From STEM to STEAM; Why the A Matters
Arts education has long been considered superfluous in relation to other academic subjects. Visual and (particularly) performing arts are often relegated to extra-curricular activities, which demand additional time and financial resources to participate in. Parents and students love art, but don't consider it meaningful enough to prioritize it as part of the curriculum, especially in the face of budget cutbacks. Recent research from Mississippi State University proves, however, that "effective classroom arts integration can reduce or eliminate educational achievement gaps for economically disadvantaged students."
And so STEM becomes STEAM. The problem is that so many of the schools which have had to make the most severe cuts to the arts in order to maintain Common Core standards in math and literacy are now even further from being able to integrate an arts curriculum. It becomes a downward spiral; arts are cut to provide more budgetary room and class time for testing, but since creative exposure to subject matter is such a powerful tool for memory and retention, students are less likely to succeed at the tests. Schools with low test scores are subject to additional testing and tutoring requirements for non-arts programs without receiving additional funding, which means even more "unnecessary" programs are eliminated.
One way to ease the burdens on under-funded schools and thus marginalized students and their families is to provide the supplies needed for creative education. Art supplies such as crayons, paper, pencils that we supply in our backpacks are just the first step to making sure each student has the tools to participate in arts education. But one of the larger problems with arts education is the inaccessibility of certain artforms, specifically the performing arts. Already seen as an almost exclusively extracurricular endeavor (band, theater, dance team, etc.), students who can’t afford to participate in extracurriculars due to time or financial constraints are excluded from these art forms. This is why we’re working with Silicon Valley Shakespeare to bring theater education into classrooms. The company already has a deep commitment to accessibility, annually producing free, public plays and offering in-class creative educational opportunities.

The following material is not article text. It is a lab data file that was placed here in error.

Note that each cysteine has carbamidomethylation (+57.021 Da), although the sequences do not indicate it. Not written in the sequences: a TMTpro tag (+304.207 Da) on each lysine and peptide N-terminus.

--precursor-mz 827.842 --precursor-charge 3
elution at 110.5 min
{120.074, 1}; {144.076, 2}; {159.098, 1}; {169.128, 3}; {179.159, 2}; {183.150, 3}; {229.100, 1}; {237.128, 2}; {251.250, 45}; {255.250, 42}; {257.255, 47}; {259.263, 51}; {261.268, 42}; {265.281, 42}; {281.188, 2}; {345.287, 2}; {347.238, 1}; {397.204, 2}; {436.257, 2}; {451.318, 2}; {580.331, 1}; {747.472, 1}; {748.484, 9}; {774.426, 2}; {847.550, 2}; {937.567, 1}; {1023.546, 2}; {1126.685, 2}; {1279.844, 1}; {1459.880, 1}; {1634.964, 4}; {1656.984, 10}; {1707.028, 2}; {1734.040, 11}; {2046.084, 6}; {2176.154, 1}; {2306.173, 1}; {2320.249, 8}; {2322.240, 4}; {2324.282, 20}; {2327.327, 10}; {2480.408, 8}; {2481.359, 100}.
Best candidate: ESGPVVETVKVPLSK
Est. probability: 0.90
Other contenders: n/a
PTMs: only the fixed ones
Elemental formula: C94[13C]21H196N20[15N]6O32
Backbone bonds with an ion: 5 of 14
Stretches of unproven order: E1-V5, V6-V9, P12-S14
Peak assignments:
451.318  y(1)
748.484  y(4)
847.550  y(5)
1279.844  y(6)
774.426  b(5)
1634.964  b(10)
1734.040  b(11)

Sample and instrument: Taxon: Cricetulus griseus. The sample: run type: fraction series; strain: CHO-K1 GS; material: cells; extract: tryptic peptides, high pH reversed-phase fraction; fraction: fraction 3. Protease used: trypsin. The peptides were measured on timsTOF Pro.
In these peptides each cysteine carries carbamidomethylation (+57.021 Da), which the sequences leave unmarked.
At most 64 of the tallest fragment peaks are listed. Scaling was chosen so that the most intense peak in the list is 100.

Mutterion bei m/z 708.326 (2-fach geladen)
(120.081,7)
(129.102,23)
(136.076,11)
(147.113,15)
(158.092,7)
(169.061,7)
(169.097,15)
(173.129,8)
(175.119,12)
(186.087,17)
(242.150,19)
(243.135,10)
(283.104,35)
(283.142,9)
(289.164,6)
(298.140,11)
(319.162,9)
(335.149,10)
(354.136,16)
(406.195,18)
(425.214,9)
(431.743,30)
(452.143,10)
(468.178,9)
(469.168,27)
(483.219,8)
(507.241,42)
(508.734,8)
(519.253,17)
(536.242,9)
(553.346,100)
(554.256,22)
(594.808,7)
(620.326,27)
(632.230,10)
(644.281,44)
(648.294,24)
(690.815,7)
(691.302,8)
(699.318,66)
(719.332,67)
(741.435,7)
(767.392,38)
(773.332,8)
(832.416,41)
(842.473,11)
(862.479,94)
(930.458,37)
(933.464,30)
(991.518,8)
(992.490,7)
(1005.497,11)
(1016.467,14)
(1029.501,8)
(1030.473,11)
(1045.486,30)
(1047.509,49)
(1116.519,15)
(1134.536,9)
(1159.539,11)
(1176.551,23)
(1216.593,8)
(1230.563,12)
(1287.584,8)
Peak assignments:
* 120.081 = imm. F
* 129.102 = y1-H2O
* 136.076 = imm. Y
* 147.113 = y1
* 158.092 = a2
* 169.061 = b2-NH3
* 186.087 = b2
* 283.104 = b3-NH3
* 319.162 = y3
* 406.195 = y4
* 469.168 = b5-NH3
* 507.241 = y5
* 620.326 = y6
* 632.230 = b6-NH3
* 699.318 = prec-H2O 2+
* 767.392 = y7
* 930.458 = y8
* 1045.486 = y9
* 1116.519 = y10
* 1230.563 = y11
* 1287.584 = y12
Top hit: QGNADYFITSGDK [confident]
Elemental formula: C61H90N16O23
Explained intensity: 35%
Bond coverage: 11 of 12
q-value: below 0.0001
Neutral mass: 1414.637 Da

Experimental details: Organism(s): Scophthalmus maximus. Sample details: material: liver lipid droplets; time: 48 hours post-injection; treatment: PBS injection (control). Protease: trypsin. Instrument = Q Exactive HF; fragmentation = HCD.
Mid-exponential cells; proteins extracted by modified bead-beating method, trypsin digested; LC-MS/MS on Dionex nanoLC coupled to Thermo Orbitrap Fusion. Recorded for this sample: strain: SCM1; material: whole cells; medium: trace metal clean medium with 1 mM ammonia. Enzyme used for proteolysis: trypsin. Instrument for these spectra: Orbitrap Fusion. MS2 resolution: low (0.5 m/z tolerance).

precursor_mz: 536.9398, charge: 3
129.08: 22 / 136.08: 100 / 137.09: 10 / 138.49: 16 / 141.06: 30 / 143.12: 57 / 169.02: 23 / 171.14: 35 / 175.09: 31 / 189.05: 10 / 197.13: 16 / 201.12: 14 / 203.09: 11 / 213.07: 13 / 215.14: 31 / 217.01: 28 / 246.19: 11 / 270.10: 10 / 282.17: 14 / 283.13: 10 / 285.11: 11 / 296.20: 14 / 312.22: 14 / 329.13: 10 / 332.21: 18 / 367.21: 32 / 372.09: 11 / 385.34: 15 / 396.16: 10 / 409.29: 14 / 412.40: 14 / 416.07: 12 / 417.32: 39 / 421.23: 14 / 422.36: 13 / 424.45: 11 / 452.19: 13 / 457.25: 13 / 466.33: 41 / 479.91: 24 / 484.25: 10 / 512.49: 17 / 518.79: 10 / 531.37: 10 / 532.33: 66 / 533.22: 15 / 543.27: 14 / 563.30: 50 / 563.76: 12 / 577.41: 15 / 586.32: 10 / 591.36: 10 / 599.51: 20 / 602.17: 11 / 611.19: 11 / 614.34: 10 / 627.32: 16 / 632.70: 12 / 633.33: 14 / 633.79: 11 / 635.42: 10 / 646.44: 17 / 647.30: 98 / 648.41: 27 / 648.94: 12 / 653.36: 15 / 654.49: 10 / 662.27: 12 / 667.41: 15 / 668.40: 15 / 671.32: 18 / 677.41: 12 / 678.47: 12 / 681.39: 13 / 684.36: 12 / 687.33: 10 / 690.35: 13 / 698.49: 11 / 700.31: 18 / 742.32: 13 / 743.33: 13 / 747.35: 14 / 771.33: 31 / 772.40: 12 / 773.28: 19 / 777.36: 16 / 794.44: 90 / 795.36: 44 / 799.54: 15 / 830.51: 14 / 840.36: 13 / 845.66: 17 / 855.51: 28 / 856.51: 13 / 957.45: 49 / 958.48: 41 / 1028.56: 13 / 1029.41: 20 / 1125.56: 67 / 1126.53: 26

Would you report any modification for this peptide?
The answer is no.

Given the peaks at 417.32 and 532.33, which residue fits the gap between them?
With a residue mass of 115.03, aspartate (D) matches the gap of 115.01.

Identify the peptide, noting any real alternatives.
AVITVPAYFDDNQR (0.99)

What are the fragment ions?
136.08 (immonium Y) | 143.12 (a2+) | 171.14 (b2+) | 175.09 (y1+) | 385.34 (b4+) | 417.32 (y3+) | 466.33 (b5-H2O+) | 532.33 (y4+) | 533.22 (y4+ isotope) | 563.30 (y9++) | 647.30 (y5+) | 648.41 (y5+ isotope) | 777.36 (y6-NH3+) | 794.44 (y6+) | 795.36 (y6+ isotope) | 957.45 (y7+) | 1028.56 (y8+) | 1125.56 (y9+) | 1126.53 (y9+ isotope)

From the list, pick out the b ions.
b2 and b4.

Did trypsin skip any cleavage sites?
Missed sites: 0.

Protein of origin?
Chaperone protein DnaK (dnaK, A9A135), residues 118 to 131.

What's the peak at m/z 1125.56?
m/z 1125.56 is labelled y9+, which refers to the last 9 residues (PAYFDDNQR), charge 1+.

Created with an image by inspirexpressmiami - "blog word letters." Lead photo by Kristin Brown on Unsplash.